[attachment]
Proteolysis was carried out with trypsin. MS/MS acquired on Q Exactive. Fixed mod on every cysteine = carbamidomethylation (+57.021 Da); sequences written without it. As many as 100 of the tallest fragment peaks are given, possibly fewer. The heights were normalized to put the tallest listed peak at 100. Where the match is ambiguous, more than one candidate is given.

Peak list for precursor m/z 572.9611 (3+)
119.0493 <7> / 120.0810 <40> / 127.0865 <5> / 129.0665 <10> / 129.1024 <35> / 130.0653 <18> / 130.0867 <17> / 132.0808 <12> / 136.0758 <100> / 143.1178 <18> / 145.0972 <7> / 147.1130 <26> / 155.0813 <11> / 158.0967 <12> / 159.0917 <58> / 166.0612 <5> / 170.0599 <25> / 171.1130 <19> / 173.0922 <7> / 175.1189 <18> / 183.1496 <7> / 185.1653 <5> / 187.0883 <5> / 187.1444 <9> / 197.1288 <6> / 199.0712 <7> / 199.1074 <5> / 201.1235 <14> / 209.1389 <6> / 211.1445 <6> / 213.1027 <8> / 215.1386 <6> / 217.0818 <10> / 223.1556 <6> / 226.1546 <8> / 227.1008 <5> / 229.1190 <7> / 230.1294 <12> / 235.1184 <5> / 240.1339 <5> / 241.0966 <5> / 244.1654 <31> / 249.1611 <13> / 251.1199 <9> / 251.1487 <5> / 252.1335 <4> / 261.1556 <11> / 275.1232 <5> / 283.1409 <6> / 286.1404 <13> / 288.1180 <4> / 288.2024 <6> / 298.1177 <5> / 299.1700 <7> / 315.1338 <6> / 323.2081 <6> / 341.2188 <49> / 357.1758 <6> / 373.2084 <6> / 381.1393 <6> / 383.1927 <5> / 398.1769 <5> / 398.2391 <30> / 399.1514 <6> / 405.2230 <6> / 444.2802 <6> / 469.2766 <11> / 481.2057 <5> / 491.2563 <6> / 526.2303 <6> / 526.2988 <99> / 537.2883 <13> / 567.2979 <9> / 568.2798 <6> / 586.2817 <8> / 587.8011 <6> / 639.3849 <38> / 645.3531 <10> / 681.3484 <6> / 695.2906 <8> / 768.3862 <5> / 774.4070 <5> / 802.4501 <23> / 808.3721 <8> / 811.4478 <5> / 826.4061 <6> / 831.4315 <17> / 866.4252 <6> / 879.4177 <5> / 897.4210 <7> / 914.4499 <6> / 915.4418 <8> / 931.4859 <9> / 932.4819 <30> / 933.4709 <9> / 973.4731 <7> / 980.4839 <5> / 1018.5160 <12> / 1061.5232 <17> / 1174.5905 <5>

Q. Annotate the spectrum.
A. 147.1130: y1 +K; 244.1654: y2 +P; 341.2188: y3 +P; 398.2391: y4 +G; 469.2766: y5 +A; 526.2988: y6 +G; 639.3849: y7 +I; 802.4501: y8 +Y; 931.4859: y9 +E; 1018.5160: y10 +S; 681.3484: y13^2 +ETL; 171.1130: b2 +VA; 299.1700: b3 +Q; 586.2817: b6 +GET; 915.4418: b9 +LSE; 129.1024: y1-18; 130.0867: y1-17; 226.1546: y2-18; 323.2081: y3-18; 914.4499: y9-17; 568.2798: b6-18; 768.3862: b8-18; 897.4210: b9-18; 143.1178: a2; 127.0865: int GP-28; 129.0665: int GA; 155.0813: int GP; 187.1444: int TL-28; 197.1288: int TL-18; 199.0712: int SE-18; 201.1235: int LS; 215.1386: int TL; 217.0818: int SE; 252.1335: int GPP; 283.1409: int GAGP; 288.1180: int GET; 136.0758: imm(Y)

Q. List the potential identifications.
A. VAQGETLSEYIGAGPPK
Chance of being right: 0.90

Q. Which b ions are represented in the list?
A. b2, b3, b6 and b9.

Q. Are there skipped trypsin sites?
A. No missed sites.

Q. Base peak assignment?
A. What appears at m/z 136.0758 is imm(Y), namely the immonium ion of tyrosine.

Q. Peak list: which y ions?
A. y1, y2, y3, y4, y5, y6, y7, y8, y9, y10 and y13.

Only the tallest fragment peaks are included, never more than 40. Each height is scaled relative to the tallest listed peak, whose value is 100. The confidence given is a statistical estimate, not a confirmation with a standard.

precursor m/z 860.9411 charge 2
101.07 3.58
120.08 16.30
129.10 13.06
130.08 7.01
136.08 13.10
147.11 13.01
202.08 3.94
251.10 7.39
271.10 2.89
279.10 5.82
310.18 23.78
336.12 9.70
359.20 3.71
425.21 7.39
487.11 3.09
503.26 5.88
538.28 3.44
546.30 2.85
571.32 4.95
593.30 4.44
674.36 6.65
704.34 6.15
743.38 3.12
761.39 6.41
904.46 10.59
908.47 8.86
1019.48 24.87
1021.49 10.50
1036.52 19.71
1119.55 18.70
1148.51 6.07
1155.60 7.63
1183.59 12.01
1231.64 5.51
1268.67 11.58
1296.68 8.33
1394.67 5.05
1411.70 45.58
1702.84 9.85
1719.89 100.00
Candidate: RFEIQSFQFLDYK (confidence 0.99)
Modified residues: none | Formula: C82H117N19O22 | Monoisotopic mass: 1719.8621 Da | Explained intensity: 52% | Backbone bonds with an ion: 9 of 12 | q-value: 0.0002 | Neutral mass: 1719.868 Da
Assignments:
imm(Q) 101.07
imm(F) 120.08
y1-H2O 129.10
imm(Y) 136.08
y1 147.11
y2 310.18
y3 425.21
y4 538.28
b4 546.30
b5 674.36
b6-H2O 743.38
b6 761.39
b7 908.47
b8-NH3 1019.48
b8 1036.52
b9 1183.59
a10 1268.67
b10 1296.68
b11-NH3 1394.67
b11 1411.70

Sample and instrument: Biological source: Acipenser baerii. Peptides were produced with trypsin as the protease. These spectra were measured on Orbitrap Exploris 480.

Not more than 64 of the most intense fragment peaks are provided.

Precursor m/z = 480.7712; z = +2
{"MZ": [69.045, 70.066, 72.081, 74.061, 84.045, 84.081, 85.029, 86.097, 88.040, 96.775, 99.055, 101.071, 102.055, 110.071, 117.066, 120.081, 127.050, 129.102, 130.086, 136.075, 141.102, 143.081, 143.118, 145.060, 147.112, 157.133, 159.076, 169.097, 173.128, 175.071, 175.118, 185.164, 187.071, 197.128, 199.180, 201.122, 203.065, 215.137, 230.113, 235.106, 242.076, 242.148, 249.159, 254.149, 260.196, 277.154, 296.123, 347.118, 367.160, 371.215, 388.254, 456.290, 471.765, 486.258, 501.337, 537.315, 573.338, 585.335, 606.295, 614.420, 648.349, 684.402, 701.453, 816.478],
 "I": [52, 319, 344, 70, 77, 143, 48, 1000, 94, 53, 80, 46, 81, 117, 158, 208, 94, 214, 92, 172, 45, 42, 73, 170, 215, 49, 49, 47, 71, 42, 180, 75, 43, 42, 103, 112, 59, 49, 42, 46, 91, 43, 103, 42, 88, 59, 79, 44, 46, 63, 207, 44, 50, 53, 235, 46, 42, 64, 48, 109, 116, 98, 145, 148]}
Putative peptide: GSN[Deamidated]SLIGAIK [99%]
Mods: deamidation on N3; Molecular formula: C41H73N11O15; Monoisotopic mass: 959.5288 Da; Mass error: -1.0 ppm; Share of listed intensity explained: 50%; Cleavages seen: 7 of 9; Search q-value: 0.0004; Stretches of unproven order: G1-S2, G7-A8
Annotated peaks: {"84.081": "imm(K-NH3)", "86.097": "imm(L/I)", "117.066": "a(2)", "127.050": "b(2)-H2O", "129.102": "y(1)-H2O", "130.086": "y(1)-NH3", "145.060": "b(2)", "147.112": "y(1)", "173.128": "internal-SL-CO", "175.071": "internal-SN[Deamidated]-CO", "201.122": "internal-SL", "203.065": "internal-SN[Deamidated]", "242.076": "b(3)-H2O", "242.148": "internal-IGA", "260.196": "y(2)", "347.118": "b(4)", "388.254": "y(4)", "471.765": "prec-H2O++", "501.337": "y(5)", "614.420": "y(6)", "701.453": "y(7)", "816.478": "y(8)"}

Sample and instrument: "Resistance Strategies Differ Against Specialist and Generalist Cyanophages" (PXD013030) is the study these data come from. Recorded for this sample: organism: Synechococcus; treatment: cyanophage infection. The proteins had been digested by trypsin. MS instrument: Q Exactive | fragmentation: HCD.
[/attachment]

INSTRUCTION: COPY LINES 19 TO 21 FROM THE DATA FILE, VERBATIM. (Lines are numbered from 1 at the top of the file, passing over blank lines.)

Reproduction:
101.07 3.58
120.08 16.30
129.10 13.06